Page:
Russell and Donna Lethbridge of Werrington Station has shown that operating a grazing system that mitigates the risk of climate variability does not need to be complex, however it does need to have room for “buffers”. To create this flexibility within his grazing business, Russell has made a number of changes over the years to his management practices that has not only increased the business’ productivity, but also decreased the breeder mortality rate from 5% to 0.5%. To read more about the management strategies used to achieve this result, download the Werrington Station case study (PDF, 2 MB).
Helping grazing businesses become more profitable and drought resilient is the aim of a QDAF project funded by the Queensland Government’s Drought and Climate Adaptation Program. Economic analyses are being conducted for a number of regions across Queensland. A range of management strategies and technologies aimed at making grazing businesses more profitable and drought resilient are being assessed. In addition, the project is examining options in the drought response and recovery phases. A report summarising results for the Northern Gulf (PDF, 4.5 MB) is now available for download. In this region assessment of alternative beef production strategies included:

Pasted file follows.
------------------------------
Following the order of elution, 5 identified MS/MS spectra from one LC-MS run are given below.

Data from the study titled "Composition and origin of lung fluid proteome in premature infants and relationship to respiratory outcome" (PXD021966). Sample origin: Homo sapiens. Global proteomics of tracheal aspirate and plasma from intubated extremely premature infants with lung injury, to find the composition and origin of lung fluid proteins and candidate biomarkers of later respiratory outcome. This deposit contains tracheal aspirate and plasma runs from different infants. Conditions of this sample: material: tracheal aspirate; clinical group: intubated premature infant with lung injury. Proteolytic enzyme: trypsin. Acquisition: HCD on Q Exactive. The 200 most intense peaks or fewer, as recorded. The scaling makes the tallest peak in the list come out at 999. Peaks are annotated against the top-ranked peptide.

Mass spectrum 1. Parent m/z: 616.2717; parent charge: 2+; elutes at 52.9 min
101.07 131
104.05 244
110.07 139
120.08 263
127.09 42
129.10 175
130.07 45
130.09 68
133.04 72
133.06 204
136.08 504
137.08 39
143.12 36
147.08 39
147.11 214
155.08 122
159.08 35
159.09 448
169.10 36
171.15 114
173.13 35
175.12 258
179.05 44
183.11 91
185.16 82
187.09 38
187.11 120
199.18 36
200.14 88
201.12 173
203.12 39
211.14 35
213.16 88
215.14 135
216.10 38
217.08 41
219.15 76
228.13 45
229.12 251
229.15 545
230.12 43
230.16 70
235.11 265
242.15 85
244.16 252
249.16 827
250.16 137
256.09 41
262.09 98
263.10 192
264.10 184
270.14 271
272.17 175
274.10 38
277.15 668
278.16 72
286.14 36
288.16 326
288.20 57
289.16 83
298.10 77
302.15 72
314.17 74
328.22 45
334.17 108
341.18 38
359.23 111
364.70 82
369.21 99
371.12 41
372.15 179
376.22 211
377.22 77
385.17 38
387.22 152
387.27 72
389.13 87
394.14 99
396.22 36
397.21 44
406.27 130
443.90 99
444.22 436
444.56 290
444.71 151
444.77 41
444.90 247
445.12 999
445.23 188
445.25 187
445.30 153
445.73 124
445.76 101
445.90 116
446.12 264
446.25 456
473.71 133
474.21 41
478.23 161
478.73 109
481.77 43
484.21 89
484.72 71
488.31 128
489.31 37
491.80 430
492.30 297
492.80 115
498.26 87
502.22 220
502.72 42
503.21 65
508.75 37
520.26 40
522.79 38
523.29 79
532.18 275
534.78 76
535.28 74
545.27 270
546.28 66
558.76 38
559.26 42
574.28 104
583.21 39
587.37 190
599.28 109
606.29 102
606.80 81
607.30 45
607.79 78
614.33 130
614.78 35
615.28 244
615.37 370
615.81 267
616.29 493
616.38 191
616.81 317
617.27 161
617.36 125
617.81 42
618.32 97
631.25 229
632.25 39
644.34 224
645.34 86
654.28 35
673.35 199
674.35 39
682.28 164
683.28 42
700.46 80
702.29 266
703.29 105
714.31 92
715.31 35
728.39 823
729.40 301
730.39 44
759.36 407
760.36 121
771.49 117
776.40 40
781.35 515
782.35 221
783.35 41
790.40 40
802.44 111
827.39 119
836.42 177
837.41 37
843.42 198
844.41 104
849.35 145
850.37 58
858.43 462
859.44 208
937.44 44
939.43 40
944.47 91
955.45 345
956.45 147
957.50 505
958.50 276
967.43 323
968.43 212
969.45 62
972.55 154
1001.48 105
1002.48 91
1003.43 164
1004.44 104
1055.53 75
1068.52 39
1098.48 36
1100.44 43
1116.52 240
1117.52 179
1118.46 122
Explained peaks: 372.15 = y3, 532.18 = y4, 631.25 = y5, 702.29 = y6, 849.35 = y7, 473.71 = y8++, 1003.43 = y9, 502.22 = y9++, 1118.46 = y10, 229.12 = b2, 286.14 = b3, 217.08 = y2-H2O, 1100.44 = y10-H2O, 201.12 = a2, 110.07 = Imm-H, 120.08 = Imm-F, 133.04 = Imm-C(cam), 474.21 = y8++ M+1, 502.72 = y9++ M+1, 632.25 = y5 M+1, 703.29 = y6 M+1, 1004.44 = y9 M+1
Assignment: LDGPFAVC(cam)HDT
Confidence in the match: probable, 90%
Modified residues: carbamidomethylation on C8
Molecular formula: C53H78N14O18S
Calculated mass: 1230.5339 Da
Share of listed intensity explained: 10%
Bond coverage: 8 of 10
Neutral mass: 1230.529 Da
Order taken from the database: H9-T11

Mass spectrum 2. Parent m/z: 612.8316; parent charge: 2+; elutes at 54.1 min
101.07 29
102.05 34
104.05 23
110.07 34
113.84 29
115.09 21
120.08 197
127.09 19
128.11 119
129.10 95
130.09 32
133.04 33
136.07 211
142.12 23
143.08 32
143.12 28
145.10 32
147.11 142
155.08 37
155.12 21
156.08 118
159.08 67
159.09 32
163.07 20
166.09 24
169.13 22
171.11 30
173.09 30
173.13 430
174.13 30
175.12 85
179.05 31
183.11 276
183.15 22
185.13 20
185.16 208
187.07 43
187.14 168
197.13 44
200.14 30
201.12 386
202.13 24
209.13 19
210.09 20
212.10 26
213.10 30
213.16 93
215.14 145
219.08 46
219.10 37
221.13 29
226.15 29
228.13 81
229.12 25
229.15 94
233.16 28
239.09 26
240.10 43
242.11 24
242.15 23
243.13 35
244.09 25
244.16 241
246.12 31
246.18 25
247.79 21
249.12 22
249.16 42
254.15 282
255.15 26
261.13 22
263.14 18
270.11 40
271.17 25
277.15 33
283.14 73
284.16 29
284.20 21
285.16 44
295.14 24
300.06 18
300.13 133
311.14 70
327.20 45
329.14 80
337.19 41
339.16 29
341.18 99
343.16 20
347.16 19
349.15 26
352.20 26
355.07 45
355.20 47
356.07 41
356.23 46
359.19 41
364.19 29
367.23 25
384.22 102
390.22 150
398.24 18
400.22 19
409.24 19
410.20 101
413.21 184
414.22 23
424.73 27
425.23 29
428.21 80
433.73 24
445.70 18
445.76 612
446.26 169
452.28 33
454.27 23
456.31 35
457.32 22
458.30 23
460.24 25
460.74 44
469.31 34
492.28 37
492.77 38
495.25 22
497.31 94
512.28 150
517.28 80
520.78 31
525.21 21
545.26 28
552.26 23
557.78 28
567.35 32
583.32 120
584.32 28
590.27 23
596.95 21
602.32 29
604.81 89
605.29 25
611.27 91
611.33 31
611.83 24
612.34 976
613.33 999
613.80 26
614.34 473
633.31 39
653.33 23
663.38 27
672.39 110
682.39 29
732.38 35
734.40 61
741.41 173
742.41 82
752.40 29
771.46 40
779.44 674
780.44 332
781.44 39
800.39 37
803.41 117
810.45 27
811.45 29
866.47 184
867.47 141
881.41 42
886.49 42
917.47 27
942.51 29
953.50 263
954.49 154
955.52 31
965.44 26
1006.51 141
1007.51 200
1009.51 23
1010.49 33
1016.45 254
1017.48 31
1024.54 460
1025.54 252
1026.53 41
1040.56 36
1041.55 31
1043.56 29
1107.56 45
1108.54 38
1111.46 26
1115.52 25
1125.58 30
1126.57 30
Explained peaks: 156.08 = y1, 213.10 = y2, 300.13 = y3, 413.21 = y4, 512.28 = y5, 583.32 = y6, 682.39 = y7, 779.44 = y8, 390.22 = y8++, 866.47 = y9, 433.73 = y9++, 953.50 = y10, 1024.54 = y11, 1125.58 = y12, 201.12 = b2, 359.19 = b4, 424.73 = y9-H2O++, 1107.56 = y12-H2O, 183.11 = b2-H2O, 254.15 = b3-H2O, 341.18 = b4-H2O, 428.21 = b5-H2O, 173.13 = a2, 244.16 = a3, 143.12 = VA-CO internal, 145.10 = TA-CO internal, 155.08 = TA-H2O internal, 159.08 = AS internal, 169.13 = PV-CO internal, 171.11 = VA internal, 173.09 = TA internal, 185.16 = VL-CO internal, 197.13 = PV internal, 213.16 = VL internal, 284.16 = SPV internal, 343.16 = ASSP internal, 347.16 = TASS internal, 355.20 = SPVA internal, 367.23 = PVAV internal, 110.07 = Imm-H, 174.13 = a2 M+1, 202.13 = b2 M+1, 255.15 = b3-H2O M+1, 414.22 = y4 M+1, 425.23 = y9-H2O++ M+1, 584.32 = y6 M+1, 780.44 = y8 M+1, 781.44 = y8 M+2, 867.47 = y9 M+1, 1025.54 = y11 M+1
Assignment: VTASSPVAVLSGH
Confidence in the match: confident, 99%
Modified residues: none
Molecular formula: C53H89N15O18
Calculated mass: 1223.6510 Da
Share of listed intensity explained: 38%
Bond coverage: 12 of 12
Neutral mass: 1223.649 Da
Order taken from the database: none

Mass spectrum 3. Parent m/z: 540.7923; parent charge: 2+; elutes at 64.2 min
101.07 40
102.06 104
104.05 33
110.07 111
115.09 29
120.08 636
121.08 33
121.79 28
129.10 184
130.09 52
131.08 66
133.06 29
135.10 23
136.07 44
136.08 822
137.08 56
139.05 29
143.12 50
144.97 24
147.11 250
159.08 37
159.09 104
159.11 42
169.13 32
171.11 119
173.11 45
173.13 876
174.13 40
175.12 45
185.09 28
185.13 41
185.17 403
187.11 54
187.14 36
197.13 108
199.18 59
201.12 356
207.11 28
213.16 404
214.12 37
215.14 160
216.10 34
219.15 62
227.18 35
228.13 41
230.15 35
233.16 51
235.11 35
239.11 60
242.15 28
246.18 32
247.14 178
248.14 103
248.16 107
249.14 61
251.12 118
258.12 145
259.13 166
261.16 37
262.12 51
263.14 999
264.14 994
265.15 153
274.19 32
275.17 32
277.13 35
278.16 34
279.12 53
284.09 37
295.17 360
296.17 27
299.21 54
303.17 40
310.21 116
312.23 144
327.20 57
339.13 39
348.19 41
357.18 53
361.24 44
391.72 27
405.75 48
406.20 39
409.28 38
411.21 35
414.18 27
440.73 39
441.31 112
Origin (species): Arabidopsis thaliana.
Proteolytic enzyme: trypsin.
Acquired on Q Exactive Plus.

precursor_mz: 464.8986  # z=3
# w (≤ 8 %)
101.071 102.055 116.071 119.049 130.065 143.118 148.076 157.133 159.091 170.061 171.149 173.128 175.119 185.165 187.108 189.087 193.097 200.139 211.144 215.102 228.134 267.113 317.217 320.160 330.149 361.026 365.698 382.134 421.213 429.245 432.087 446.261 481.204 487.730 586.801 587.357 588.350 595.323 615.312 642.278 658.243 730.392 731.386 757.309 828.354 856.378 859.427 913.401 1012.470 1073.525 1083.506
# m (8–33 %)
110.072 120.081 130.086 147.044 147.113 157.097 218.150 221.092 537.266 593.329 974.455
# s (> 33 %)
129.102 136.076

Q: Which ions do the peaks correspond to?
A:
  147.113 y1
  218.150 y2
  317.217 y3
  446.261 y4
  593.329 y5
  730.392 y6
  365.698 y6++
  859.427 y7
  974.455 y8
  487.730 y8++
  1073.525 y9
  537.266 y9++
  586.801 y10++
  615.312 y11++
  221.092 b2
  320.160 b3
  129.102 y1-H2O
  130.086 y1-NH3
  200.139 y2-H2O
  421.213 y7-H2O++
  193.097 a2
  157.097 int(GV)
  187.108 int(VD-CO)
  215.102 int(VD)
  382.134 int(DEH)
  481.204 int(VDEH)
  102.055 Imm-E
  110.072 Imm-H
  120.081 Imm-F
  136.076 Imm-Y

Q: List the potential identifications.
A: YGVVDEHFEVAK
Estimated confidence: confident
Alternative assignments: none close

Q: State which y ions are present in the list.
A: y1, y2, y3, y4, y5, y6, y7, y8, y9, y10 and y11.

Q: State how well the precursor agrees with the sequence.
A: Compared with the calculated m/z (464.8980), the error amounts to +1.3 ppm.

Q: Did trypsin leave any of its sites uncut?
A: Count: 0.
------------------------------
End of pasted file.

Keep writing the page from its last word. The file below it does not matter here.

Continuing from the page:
- addressing a decline in land condition through a reduction in stocking rates and systematic wet season spelling;
- adequate wet season phosphorus supplements for all cattle;
- stylos, leucaena, production feeding, silage, agistment and changing age of turnoff for steers; and
- better genetics for fertility, home-bred bulls, reducing foetal/calf loss, and feeding first calf heifers for breeders.
Other low cost strategies to improve drought resilience, as well as drought response and drought recovery strategies, were also assessed. To find out more, click here.
This new publication, Gully erosion—Options for prevention and rehabilitation published by Burnett Mary Regional Group for Natural Resource Management, provides a step-by-step photo-guide of how different types of gully erosion can be rectified or prevented with helpful diagrams and a thorough explanation of the why’s, the where’s and the how’s.